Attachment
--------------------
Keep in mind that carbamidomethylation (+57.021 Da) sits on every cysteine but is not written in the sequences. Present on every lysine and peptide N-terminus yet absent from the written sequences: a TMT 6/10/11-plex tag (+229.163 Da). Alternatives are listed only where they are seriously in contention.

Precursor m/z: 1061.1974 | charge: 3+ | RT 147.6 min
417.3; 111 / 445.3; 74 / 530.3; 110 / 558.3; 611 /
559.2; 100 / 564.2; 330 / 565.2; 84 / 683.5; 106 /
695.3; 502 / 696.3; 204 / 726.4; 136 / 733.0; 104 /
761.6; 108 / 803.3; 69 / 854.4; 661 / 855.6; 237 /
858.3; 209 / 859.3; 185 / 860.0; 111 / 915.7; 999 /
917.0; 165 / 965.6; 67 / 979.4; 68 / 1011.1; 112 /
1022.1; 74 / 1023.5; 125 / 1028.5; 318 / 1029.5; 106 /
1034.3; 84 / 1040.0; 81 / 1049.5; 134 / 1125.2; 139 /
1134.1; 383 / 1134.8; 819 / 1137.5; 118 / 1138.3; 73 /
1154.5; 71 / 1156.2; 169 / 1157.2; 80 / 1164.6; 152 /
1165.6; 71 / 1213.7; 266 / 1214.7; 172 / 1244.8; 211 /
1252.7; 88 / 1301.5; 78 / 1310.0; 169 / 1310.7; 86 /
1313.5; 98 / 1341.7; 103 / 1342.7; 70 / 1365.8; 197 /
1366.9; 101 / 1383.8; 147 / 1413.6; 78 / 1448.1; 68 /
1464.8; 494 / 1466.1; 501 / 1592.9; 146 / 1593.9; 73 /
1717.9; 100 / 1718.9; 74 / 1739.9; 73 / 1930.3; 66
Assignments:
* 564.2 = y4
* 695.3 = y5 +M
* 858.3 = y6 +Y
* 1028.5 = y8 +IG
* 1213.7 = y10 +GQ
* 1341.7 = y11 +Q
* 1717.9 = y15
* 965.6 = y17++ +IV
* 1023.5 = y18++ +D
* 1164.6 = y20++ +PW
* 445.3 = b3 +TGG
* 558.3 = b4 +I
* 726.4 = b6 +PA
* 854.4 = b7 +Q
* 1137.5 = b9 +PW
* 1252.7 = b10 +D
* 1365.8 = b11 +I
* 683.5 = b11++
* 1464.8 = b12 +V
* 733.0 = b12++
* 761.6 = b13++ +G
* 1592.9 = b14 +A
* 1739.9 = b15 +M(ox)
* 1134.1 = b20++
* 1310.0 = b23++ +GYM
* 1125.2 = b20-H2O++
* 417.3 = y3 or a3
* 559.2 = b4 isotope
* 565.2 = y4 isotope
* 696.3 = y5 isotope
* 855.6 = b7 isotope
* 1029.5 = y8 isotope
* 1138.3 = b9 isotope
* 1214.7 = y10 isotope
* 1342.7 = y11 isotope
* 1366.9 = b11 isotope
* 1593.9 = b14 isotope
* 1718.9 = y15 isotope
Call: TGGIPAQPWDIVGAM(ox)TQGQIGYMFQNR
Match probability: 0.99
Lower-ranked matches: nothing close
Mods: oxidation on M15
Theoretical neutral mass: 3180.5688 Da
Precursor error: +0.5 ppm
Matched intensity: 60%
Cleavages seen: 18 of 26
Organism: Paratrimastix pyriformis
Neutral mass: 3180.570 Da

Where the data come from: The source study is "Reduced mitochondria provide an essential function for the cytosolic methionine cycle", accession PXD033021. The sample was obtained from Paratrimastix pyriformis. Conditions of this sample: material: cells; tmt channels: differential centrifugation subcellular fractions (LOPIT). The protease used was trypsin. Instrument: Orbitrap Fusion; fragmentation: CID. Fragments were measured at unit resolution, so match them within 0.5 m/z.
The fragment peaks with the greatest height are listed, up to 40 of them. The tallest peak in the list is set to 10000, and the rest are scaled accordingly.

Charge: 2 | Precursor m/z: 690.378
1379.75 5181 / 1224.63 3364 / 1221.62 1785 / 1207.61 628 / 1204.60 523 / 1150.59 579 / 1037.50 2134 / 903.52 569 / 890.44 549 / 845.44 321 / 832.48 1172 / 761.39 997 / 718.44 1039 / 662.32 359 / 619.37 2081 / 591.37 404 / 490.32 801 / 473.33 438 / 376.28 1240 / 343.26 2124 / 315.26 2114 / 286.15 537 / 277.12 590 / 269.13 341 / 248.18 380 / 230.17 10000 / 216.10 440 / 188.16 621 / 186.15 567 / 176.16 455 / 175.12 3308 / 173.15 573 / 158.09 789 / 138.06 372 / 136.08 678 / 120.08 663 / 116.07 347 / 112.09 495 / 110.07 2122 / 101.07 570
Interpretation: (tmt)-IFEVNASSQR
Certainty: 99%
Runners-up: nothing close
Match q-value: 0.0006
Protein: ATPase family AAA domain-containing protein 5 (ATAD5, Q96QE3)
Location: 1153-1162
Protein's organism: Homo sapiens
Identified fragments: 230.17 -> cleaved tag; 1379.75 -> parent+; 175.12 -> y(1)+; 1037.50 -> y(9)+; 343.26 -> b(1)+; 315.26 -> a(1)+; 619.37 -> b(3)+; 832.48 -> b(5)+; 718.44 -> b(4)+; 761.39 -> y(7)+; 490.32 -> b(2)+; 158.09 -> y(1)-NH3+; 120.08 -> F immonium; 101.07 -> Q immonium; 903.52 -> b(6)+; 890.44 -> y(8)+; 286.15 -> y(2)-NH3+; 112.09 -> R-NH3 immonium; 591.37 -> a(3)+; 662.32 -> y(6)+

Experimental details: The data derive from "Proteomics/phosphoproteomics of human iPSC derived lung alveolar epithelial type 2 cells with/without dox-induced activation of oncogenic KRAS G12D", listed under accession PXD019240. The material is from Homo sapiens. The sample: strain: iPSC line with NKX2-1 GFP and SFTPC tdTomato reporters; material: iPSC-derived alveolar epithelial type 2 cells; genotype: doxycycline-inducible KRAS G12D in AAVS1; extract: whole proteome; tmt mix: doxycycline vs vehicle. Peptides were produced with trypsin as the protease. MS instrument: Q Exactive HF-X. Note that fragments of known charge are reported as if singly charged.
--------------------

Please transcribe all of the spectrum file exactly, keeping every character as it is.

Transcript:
Keep in mind that carbamidomethylation (+57.021 Da) sits on every cysteine but is not written in the sequences. Present on every lysine and peptide N-terminus yet absent from the written sequences: a TMT 6/10/11-plex tag (+229.163 Da). Alternatives are listed only where they are seriously in contention.

Precursor m/z: 1061.1974 | charge: 3+ | RT 147.6 min
417.3; 111 / 445.3; 74 / 530.3; 110 / 558.3; 611 /
559.2; 100 / 564.2; 330 / 565.2; 84 / 683.5; 106 /
695.3; 502 / 696.3; 204 / 726.4; 136 / 733.0; 104 /
761.6; 108 / 803.3; 69 / 854.4; 661 / 855.6; 237 /
858.3; 209 / 859.3; 185 / 860.0; 111 / 915.7; 999 /
917.0; 165 / 965.6; 67 / 979.4; 68 / 1011.1; 112 /
1022.1; 74 / 1023.5; 125 / 1028.5; 318 / 1029.5; 106 /
1034.3; 84 / 1040.0; 81 / 1049.5; 134 / 1125.2; 139 /
1134.1; 383 / 1134.8; 819 / 1137.5; 118 / 1138.3; 73 /
1154.5; 71 / 1156.2; 169 / 1157.2; 80 / 1164.6; 152 /
1165.6; 71 / 1213.7; 266 / 1214.7; 172 / 1244.8; 211 /
1252.7; 88 / 1301.5; 78 / 1310.0; 169 / 1310.7; 86 /
1313.5; 98 / 1341.7; 103 / 1342.7; 70 / 1365.8; 197 /
1366.9; 101 / 1383.8; 147 / 1413.6; 78 / 1448.1; 68 /
1464.8; 494 / 1466.1; 501 / 1592.9; 146 / 1593.9; 73 /
1717.9; 100 / 1718.9; 74 / 1739.9; 73 / 1930.3; 66
Assignments:
* 564.2 = y4
* 695.3 = y5 +M
* 858.3 = y6 +Y
* 1028.5 = y8 +IG
* 1213.7 = y10 +GQ
* 1341.7 = y11 +Q
* 1717.9 = y15
* 965.6 = y17++ +IV
* 1023.5 = y18++ +D
* 1164.6 = y20++ +PW
* 445.3 = b3 +TGG
* 558.3 = b4 +I
* 726.4 = b6 +PA
* 854.4 = b7 +Q
* 1137.5 = b9 +PW
* 1252.7 = b10 +D
* 1365.8 = b11 +I
* 683.5 = b11++
* 1464.8 = b12 +V
* 733.0 = b12++
* 761.6 = b13++ +G
* 1592.9 = b14 +A
* 1739.9 = b15 +M(ox)
* 1134.1 = b20++
* 1310.0 = b23++ +GYM
* 1125.2 = b20-H2O++
* 417.3 = y3 or a3
* 559.2 = b4 isotope
* 565.2 = y4 isotope
* 696.3 = y5 isotope
* 855.6 = b7 isotope
* 1029.5 = y8 isotope
* 1138.3 = b9 isotope
* 1214.7 = y10 isotope
* 1342.7 = y11 isotope
* 1366.9 = b11 isotope
* 1593.9 = b14 isotope
* 1718.9 = y15 isotope
Call: TGGIPAQPWDIVGAM(ox)TQGQIGYMFQNR
Match probability: 0.99
Lower-ranked matches: nothing close
Mods: oxidation on M15
Theoretical neutral mass: 3180.5688 Da
Precursor error: +0.5 ppm
Matched intensity: 60%
Cleavages seen: 18 of 26
Organism: Paratrimastix pyriformis
Neutral mass: 3180.570 Da

Where the data come from: The source study is "Reduced mitochondria provide an essential function for the cytosolic methionine cycle", accession PXD033021. The sample was obtained from Paratrimastix pyriformis. Conditions of this sample: material: cells; tmt channels: differential centrifugation subcellular fractions (LOPIT). The protease used was trypsin. Instrument: Orbitrap Fusion; fragmentation: CID. Fragments were measured at unit resolution, so match them within 0.5 m/z.
The fragment peaks with the greatest height are listed, up to 40 of them. The tallest peak in the list is set to 10000, and the rest are scaled accordingly.

Charge: 2 | Precursor m/z: 690.378
1379.75 5181 / 1224.63 3364 / 1221.62 1785 / 1207.61 628 / 1204.60 523 / 1150.59 579 / 1037.50 2134 / 903.52 569 / 890.44 549 / 845.44 321 / 832.48 1172 / 761.39 997 / 718.44 1039 / 662.32 359 / 619.37 2081 / 591.37 404 / 490.32 801 / 473.33 438 / 376.28 1240 / 343.26 2124 / 315.26 2114 / 286.15 537 / 277.12 590 / 269.13 341 / 248.18 380 / 230.17 10000 / 216.10 440 / 188.16 621 / 186.15 567 / 176.16 455 / 175.12 3308 / 173.15 573 / 158.09 789 / 138.06 372 / 136.08 678 / 120.08 663 / 116.07 347 / 112.09 495 / 110.07 2122 / 101.07 570
Interpretation: (tmt)-IFEVNASSQR
Certainty: 99%
Runners-up: nothing close
Match q-value: 0.0006
Protein: ATPase family AAA domain-containing protein 5 (ATAD5, Q96QE3)
Location: 1153-1162
Protein's organism: Homo sapiens
Identified fragments: 230.17 -> cleaved tag; 1379.75 -> parent+; 175.12 -> y(1)+; 1037.50 -> y(9)+; 343.26 -> b(1)+; 315.26 -> a(1)+; 619.37 -> b(3)+; 832.48 -> b(5)+; 718.44 -> b(4)+; 761.39 -> y(7)+; 490.32 -> b(2)+; 158.09 -> y(1)-NH3+; 120.08 -> F immonium; 101.07 -> Q immonium; 903.52 -> b(6)+; 890.44 -> y(8)+; 286.15 -> y(2)-NH3+; 112.09 -> R-NH3 immonium; 591.37 -> a(3)+; 662.32 -> y(6)+

Experimental details: The data derive from "Proteomics/phosphoproteomics of human iPSC derived lung alveolar epithelial type 2 cells with/without dox-induced activation of oncogenic KRAS G12D", listed under accession PXD019240. The material is from Homo sapiens. The sample: strain: iPSC line with NKX2-1 GFP and SFTPC tdTomato reporters; material: iPSC-derived alveolar epithelial type 2 cells; genotype: doxycycline-inducible KRAS G12D in AAVS1; extract: whole proteome; tmt mix: doxycycline vs vehicle. Peptides were produced with trypsin as the protease. MS instrument: Q Exactive HF-X. Note that fragments of known charge are reported as if singly charged.